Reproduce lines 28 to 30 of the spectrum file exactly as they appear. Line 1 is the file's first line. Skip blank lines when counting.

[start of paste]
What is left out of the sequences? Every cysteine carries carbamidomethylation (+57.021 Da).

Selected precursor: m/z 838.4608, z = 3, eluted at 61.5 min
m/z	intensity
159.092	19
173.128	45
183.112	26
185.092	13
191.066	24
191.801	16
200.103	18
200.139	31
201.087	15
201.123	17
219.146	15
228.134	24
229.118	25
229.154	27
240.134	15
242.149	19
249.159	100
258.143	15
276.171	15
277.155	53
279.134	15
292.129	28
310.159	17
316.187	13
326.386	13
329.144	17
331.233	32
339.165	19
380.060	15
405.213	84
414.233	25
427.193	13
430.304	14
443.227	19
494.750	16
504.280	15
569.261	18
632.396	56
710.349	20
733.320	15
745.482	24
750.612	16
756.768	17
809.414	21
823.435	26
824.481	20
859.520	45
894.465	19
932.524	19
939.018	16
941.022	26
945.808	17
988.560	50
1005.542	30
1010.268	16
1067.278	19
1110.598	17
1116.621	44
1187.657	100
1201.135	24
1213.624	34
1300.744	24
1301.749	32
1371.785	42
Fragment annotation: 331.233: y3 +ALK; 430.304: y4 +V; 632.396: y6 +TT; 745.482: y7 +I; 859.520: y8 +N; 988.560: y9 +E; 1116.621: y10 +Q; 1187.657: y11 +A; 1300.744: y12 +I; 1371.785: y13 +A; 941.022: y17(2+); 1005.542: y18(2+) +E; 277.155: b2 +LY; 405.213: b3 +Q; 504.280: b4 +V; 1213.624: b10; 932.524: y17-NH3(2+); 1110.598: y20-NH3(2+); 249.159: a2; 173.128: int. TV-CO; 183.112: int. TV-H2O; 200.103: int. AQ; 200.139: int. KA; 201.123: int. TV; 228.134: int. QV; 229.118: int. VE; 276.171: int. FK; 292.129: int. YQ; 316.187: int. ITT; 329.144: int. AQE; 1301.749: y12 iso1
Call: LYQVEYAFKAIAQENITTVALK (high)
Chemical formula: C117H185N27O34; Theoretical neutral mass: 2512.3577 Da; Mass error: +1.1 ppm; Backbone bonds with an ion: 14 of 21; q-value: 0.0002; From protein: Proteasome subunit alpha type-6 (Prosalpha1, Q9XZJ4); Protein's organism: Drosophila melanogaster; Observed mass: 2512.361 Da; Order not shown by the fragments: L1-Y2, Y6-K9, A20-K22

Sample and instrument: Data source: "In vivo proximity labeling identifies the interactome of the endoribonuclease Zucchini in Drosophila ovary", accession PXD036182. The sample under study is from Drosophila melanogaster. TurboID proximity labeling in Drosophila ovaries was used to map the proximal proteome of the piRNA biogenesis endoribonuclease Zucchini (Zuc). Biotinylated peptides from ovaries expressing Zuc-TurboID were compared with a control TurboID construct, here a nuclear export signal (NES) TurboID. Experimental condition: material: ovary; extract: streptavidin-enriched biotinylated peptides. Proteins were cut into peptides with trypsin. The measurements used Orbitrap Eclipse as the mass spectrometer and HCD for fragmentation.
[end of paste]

326.386	13
329.144	17
331.233	32